Netflix and Sky are turning the UK into a production powerhouse

The Word Finder

Your next boxset obsession is as likely to be made in Hertfordshire as Hollywood.

This week, Sky (now owned by US media giant Comcast) announced plans to build a massive new television and film studio complex on a 32-acre site less than a mile from the famous Elstree Studios, near Borehamwood. “Right now, it’s just an empty paddock but it’s going to be gorgeous when it’s done,” says Sky Studios chief executive Gary Davey.

The broadcaster is the latest to invest big money in producing content in the UK, following Netflix’s recent ten-year deal to set up a 14-stage production hub at Shepperton and Disney’s decade-long deal to take over Pinewood Studios. But what’s fuelling the scrap for studio space, and why are so many entertainment companies turning to Britain?

There is a “production frenzy” at the moment, Davey says, driven by the battle for streaming supremacy between Netflix, Amazon Prime, Apple, Disney and others. “I’ve been doing this for nearly 40 years, and I’ve seen the sun rise and the sun set on UK film studios so many times, but the sun is definitely shining at the moment.”

A number of big international television hits in the last decade were produced in the UK, he points out, including His Dark Materials, Downton Abbey, Game of Thrones, Chernobyl. “What’s interesting is the global audience, including the American audience, has embraced European accents, locations and themes like no TV shows in history,” he says.

Having a common language with America certainly helps, according to Victor Glynn, who’s produced films for the likes of Mike Leigh and Mike Newell. Talent is another key factor. “We have a vastly experienced craft background in terms of our crews and technicians, both in terms of shooting and post-production,” Glynn says, citing Oscar-winning special effects production houses Framestore and the Moving Picture Company.

“The UK feels like it’s flying in terms of film industry talent at the moment,” Briony Hanson, director of film at the British Film Council. She says the UK has always had a good reputation for whats known in the business as ‘below-the-line’ services: special effects, production companies, logistics. What’s changing is a new range of diverse creative talent ‘above the line’ – actors, directors, scriptwriters. “We’ve seen a dramatic increase in diverse, vibrant voices doing different things and finding new UK and international audiences as they do it,” Hanson says – amid the turmoil, the UK is quietly having a cultural moment, akin to punk or Britpop.

The original drama content creation boom isn’t confined to the south east, it’s rippling out across the whole of the UK – boosting existing smaller, independent studios including Bottle Yard in Bristol, where Poldark is filmed, and Highfield Grange near York.

But the race to create more high-quality original productions for content-hungry streaming channels has highlighted a chronic shortage of studio space that could put the handbrake on the UK’s cinematic ambitions. According to commercial property agents Lambert Smith Hampton, an extra 1.9 million sq ft of studio space is needed by 2032.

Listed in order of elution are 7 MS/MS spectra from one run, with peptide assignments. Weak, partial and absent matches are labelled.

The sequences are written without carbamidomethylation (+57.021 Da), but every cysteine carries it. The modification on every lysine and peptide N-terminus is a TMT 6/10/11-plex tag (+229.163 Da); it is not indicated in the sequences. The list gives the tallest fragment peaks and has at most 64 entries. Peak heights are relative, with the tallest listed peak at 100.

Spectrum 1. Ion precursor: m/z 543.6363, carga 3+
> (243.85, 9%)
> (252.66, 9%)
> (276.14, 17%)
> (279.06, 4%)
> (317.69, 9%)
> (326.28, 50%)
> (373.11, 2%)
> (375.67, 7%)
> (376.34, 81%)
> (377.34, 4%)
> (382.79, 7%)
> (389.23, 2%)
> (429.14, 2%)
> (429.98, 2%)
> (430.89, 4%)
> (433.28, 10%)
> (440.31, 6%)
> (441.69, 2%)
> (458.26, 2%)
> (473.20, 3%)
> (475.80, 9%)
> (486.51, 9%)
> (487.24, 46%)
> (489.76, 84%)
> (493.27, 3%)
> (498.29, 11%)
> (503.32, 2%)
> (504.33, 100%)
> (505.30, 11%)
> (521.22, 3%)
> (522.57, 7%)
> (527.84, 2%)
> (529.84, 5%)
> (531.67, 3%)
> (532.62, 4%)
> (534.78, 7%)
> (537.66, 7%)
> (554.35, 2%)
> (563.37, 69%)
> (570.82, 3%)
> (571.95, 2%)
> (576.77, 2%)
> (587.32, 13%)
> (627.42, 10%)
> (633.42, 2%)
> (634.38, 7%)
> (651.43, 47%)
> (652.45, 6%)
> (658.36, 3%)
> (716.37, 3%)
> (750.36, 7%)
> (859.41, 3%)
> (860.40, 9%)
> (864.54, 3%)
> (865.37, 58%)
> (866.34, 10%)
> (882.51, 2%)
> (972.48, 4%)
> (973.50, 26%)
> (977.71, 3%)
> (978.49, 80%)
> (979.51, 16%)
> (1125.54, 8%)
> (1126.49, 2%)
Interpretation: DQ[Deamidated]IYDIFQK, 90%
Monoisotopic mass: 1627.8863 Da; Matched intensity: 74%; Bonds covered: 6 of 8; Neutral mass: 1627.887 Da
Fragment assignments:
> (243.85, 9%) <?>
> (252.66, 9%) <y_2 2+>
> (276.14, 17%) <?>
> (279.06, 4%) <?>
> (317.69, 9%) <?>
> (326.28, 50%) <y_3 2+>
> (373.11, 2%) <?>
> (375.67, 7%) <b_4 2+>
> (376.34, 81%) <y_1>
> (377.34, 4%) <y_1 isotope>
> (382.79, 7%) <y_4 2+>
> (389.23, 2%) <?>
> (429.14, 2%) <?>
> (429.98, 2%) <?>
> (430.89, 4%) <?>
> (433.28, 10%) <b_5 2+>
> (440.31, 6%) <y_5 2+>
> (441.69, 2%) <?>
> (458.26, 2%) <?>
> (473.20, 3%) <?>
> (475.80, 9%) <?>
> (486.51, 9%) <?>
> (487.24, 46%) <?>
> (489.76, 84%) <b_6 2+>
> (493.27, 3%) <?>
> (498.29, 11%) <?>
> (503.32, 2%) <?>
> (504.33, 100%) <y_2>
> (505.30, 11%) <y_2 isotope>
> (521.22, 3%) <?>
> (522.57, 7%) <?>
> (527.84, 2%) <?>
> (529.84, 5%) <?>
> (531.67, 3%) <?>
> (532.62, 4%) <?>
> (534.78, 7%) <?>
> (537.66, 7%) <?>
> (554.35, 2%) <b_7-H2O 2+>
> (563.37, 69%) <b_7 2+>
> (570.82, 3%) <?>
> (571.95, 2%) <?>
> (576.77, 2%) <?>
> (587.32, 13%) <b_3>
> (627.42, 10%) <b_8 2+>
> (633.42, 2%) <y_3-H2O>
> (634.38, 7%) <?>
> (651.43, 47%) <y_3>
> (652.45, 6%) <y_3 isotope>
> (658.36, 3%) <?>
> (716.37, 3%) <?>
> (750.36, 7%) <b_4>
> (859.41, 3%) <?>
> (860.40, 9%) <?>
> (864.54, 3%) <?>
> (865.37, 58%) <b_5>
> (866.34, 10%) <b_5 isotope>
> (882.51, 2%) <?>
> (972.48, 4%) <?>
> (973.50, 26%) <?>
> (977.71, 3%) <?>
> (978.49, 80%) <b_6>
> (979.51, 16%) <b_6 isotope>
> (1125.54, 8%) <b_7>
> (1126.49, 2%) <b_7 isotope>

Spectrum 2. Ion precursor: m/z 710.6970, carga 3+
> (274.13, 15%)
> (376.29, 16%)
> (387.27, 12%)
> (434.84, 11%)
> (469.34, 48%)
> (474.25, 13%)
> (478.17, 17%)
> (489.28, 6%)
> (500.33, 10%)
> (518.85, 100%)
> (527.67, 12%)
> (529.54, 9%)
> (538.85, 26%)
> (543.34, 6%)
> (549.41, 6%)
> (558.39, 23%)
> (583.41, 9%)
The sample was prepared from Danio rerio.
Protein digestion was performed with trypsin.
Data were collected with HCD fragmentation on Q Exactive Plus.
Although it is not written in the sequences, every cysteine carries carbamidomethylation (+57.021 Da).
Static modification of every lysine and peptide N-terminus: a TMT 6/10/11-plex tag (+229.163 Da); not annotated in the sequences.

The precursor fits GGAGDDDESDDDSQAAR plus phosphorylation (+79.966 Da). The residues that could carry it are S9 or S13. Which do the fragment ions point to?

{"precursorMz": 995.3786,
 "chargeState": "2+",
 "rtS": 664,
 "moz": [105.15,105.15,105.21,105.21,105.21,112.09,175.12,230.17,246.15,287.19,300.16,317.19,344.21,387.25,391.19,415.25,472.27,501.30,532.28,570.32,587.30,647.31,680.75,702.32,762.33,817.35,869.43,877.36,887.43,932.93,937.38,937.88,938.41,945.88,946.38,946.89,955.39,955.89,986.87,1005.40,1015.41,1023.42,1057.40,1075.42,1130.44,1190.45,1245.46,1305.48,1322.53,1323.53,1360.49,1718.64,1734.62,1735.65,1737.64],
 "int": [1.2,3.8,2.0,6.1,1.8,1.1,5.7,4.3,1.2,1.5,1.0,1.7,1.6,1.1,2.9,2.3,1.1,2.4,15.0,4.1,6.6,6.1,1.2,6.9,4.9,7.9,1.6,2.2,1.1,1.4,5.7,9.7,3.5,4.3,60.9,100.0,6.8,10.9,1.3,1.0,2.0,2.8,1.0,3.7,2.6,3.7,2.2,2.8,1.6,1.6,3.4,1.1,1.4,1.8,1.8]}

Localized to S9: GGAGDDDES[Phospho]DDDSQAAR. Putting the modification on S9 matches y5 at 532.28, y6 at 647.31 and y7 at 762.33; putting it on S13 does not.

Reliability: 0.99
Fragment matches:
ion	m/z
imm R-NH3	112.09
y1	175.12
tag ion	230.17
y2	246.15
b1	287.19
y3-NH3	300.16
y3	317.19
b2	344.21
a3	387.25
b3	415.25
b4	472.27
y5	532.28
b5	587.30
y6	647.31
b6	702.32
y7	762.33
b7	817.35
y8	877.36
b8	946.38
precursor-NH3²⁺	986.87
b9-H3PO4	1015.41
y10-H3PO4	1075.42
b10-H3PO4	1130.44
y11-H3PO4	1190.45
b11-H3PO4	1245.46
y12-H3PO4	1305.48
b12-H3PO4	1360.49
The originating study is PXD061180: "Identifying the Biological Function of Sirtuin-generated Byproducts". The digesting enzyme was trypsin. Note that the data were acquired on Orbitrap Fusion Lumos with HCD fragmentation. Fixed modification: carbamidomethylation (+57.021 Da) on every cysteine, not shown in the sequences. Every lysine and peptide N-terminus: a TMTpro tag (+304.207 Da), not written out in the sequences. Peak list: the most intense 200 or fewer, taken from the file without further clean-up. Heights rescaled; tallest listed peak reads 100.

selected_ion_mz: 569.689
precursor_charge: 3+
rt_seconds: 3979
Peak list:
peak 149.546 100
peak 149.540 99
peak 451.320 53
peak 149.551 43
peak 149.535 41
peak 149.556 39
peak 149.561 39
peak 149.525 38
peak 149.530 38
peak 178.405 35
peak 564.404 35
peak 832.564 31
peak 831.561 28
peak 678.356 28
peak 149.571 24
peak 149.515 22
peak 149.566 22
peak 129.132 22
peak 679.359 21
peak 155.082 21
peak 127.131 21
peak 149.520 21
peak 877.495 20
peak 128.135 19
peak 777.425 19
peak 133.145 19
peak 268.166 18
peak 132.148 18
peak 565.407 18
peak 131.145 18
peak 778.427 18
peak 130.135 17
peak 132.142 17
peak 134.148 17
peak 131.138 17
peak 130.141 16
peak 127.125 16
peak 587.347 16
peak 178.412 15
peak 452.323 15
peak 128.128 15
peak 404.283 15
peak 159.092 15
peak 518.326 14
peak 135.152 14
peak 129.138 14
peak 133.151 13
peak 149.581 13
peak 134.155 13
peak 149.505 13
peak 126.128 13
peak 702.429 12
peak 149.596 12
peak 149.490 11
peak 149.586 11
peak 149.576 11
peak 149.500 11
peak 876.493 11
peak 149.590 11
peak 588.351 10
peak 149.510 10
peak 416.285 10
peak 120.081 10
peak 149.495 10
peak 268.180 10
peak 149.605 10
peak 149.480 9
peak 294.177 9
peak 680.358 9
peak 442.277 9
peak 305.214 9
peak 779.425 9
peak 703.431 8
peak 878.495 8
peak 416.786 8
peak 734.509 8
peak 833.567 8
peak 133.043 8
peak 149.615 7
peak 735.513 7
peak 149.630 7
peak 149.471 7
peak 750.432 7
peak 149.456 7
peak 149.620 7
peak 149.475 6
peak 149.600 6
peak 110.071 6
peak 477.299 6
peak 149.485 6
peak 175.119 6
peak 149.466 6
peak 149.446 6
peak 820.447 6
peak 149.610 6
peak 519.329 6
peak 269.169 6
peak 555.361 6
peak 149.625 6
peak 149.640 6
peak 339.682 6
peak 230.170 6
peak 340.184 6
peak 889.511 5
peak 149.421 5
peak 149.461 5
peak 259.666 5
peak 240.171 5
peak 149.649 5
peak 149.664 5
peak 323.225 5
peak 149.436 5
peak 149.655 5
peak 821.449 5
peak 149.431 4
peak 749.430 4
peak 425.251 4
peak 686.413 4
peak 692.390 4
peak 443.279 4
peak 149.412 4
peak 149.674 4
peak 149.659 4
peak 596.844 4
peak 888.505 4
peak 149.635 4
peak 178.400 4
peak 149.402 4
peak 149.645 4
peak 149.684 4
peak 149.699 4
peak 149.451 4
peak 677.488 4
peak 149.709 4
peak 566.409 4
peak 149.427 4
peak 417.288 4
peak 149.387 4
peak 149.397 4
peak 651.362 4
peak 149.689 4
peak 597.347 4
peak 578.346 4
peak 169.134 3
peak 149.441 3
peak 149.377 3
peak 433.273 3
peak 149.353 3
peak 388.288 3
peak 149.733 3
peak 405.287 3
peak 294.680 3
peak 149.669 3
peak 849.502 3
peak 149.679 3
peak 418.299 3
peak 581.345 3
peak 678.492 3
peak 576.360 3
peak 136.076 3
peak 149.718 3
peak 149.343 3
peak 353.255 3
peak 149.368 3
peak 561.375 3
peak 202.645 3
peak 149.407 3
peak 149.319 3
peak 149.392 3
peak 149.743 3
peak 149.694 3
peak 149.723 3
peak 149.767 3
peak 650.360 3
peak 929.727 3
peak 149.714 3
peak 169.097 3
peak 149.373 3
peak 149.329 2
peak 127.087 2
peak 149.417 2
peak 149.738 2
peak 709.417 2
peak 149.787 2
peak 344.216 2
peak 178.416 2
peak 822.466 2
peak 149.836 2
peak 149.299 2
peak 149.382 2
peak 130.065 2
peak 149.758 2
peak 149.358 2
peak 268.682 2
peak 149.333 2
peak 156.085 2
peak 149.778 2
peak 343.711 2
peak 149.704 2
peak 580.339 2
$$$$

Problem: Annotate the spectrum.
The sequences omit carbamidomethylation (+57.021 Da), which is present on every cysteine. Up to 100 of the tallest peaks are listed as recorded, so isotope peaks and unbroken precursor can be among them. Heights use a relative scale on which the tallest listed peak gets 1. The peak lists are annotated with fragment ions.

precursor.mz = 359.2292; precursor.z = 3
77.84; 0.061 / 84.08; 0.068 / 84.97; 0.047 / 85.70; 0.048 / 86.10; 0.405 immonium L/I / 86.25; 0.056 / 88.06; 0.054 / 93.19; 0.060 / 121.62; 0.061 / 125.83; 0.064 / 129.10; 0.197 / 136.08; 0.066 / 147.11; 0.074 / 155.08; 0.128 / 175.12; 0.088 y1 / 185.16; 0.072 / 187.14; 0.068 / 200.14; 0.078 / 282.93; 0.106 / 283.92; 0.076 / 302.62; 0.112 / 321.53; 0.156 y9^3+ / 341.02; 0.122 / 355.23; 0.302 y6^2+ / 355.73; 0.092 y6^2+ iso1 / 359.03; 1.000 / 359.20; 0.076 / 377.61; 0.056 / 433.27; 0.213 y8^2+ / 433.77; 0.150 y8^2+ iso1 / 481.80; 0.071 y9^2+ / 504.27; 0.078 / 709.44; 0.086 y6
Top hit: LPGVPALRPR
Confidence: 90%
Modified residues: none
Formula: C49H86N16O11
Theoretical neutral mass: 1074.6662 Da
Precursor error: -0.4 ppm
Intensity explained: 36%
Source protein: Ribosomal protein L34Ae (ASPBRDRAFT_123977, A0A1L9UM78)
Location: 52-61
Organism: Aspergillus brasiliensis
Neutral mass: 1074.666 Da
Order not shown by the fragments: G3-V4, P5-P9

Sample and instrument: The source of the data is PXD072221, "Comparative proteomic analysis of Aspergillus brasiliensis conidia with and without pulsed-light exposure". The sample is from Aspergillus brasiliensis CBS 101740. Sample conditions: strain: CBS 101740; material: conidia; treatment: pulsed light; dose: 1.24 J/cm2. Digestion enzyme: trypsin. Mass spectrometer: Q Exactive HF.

That’s sparked a scramble to build new film and television studios across the UK, which is resplendent with disused airfields and former industrial sites crying out for a new purpose. As well as Sky’s site near Elstree, there are number of other projects in the work. Last year, independent production company rebellion spent £78m on a disused printworks in South Oxfordshire, which it will transform into a 220,000 sq ft film and TV studio complex.

At the other end of Oxfordshire, Heyford Park a former Cold War airbase near Bicester is gradually being transformed into a 459,000 sq ft studio hub – the site has previously been used to film World War Z and Wonder Woman. In Ashford, a derelict railway station is being transformed into seven studios with the aim catching the eye of Netflix or Amazon.

Of course, the welcome knock-on effect of all this activity is the creation of thousands of jobs, including electricians, carpenters, set designers and builders, lighting managers, truck drivers, catering staff and digital post-production. Kumar says film franchises such as Bond, Harry Potter and Star Wars and global TV brands Doctor Who, Games of Thrones and Sherlock, means UK production capacity has grown massively. “More people are working more regularly, which boosts the development of specialist skills. It also means the best people in the world want to come and work here in areas including VFX and animation,” she says.

It’s a far cry from the early 1990s, when Elstree Studios faced closure due to a lack of business. Now, a new multi-million pound complex will rise alongside the old buildings – a visible symbol of the seismic changes shaking the entertainment industry. “We didn’t plan being a neighbour of Elstree but it’s a fantastic coincidence,” says Davey. “All the guys at the old Elstree are excited, because we’re going to make this whole area a magnet for the world’s creative community.”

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